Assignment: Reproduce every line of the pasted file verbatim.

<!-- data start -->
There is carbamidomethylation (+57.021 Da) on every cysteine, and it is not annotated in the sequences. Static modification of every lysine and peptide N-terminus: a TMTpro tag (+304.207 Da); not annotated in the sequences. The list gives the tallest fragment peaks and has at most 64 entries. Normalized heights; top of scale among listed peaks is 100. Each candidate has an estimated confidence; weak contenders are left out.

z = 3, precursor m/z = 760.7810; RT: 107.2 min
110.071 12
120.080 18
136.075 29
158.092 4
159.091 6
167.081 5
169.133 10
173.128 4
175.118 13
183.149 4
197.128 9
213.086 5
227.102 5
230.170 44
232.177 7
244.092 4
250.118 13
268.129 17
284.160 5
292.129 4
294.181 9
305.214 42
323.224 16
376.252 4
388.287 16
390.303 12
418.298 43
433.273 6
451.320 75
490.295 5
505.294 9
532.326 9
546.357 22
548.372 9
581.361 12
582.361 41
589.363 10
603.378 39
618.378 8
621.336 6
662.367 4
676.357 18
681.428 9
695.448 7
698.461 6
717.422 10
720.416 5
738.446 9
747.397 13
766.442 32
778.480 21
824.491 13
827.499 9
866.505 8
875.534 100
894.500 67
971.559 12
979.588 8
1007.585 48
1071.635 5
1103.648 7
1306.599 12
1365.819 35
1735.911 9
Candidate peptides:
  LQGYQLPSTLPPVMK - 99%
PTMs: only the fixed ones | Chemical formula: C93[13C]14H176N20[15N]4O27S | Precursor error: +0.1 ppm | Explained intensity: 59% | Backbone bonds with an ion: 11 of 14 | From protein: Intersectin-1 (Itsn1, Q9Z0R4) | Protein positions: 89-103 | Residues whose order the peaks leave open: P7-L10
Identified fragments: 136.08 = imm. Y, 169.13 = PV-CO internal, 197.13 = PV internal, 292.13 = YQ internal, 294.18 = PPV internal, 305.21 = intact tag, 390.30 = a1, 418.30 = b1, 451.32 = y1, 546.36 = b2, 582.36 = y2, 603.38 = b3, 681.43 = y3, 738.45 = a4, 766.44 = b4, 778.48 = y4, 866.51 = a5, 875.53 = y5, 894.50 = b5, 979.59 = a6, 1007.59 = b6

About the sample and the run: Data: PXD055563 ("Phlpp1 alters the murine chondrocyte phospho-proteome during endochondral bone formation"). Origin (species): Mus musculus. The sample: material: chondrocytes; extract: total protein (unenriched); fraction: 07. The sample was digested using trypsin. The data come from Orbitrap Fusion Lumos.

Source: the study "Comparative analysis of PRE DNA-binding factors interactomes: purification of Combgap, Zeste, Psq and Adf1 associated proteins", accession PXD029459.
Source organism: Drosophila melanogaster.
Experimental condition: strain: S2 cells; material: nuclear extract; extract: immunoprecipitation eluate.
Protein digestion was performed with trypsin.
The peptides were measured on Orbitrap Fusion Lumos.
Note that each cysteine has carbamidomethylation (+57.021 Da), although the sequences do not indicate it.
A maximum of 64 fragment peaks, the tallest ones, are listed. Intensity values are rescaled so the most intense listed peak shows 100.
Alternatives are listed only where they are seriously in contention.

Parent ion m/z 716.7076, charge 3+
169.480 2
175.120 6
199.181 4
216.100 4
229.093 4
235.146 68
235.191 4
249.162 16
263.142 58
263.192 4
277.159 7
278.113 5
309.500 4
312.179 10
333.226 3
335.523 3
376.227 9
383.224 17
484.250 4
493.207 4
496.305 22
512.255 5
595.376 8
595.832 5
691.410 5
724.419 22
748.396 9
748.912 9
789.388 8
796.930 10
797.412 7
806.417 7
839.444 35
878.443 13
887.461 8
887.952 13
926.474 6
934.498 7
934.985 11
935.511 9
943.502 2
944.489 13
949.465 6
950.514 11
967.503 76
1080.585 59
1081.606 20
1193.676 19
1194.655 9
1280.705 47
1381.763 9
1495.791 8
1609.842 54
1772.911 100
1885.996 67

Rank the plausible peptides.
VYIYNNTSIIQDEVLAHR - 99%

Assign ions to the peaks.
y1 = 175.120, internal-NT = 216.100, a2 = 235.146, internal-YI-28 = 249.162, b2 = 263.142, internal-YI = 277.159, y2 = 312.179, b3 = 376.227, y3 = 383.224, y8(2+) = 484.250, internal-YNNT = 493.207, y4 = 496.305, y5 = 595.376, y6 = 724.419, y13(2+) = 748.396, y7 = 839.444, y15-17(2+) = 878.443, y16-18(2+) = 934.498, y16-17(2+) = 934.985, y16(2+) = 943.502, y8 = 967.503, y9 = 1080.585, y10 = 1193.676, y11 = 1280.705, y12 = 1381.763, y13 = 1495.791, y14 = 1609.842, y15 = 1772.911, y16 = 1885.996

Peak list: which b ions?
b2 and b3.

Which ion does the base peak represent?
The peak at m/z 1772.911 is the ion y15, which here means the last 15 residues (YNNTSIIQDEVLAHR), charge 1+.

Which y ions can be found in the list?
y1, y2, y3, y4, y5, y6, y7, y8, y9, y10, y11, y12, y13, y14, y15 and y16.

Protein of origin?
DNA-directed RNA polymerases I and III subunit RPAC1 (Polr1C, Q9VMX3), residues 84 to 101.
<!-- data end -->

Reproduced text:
There is carbamidomethylation (+57.021 Da) on every cysteine, and it is not annotated in the sequences. Static modification of every lysine and peptide N-terminus: a TMTpro tag (+304.207 Da); not annotated in the sequences. The list gives the tallest fragment peaks and has at most 64 entries. Normalized heights; top of scale among listed peaks is 100. Each candidate has an estimated confidence; weak contenders are left out.

z = 3, precursor m/z = 760.7810; RT: 107.2 min
110.071 12
120.080 18
136.075 29
158.092 4
159.091 6
167.081 5
169.133 10
173.128 4
175.118 13
183.149 4
197.128 9
213.086 5
227.102 5
230.170 44
232.177 7
244.092 4
250.118 13
268.129 17
284.160 5
292.129 4
294.181 9
305.214 42
323.224 16
376.252 4
388.287 16
390.303 12
418.298 43
433.273 6
451.320 75
490.295 5
505.294 9
532.326 9
546.357 22
548.372 9
581.361 12
582.361 41
589.363 10
603.378 39
618.378 8
621.336 6
662.367 4
676.357 18
681.428 9
695.448 7
698.461 6
717.422 10
720.416 5
738.446 9
747.397 13
766.442 32
778.480 21
824.491 13
827.499 9
866.505 8
875.534 100
894.500 67
971.559 12
979.588 8
1007.585 48
1071.635 5
1103.648 7
1306.599 12
1365.819 35
1735.911 9
Candidate peptides:
  LQGYQLPSTLPPVMK - 99%
PTMs: only the fixed ones | Chemical formula: C93[13C]14H176N20[15N]4O27S | Precursor error: +0.1 ppm | Explained intensity: 59% | Backbone bonds with an ion: 11 of 14 | From protein: Intersectin-1 (Itsn1, Q9Z0R4) | Protein positions: 89-103 | Residues whose order the peaks leave open: P7-L10
Identified fragments: 136.08 = imm. Y, 169.13 = PV-CO internal, 197.13 = PV internal, 292.13 = YQ internal, 294.18 = PPV internal, 305.21 = intact tag, 390.30 = a1, 418.30 = b1, 451.32 = y1, 546.36 = b2, 582.36 = y2, 603.38 = b3, 681.43 = y3, 738.45 = a4, 766.44 = b4, 778.48 = y4, 866.51 = a5, 875.53 = y5, 894.50 = b5, 979.59 = a6, 1007.59 = b6

About the sample and the run: Data: PXD055563 ("Phlpp1 alters the murine chondrocyte phospho-proteome during endochondral bone formation"). Origin (species): Mus musculus. The sample: material: chondrocytes; extract: total protein (unenriched); fraction: 07. The sample was digested using trypsin. The data come from Orbitrap Fusion Lumos.

Source: the study "Comparative analysis of PRE DNA-binding factors interactomes: purification of Combgap, Zeste, Psq and Adf1 associated proteins", accession PXD029459.
Source organism: Drosophila melanogaster.
Experimental condition: strain: S2 cells; material: nuclear extract; extract: immunoprecipitation eluate.
Protein digestion was performed with trypsin.
The peptides were measured on Orbitrap Fusion Lumos.
Note that each cysteine has carbamidomethylation (+57.021 Da), although the sequences do not indicate it.
A maximum of 64 fragment peaks, the tallest ones, are listed. Intensity values are rescaled so the most intense listed peak shows 100.
Alternatives are listed only where they are seriously in contention.

Parent ion m/z 716.7076, charge 3+
169.480 2
175.120 6
199.181 4
216.100 4
229.093 4
235.146 68
235.191 4
249.162 16
263.142 58
263.192 4
277.159 7
278.113 5
309.500 4
312.179 10
333.226 3
335.523 3
376.227 9
383.224 17
484.250 4
493.207 4
496.305 22
512.255 5
595.376 8
595.832 5
691.410 5
724.419 22
748.396 9
748.912 9
789.388 8
796.930 10
797.412 7
806.417 7
839.444 35
878.443 13
887.461 8
887.952 13
926.474 6
934.498 7
934.985 11
935.511 9
943.502 2
944.489 13
949.465 6
950.514 11
967.503 76
1080.585 59
1081.606 20
1193.676 19
1194.655 9
1280.705 47
1381.763 9
1495.791 8
1609.842 54
1772.911 100
1885.996 67

Rank the plausible peptides.
VYIYNNTSIIQDEVLAHR - 99%

Assign ions to the peaks.
y1 = 175.120, internal-NT = 216.100, a2 = 235.146, internal-YI-28 = 249.162, b2 = 263.142, internal-YI = 277.159, y2 = 312.179, b3 = 376.227, y3 = 383.224, y8(2+) = 484.250, internal-YNNT = 493.207, y4 = 496.305, y5 = 595.376, y6 = 724.419, y13(2+) = 748.396, y7 = 839.444, y15-17(2+) = 878.443, y16-18(2+) = 934.498, y16-17(2+) = 934.985, y16(2+) = 943.502, y8 = 967.503, y9 = 1080.585, y10 = 1193.676, y11 = 1280.705, y12 = 1381.763, y13 = 1495.791, y14 = 1609.842, y15 = 1772.911, y16 = 1885.996

Peak list: which b ions?
b2 and b3.

Which ion does the base peak represent?
The peak at m/z 1772.911 is the ion y15, which here means the last 15 residues (YNNTSIIQDEVLAHR), charge 1+.

Which y ions can be found in the list?
y1, y2, y3, y4, y5, y6, y7, y8, y9, y10, y11, y12, y13, y14, y15 and y16.

Protein of origin?
DNA-directed RNA polymerases I and III subunit RPAC1 (Polr1C, Q9VMX3), residues 84 to 101.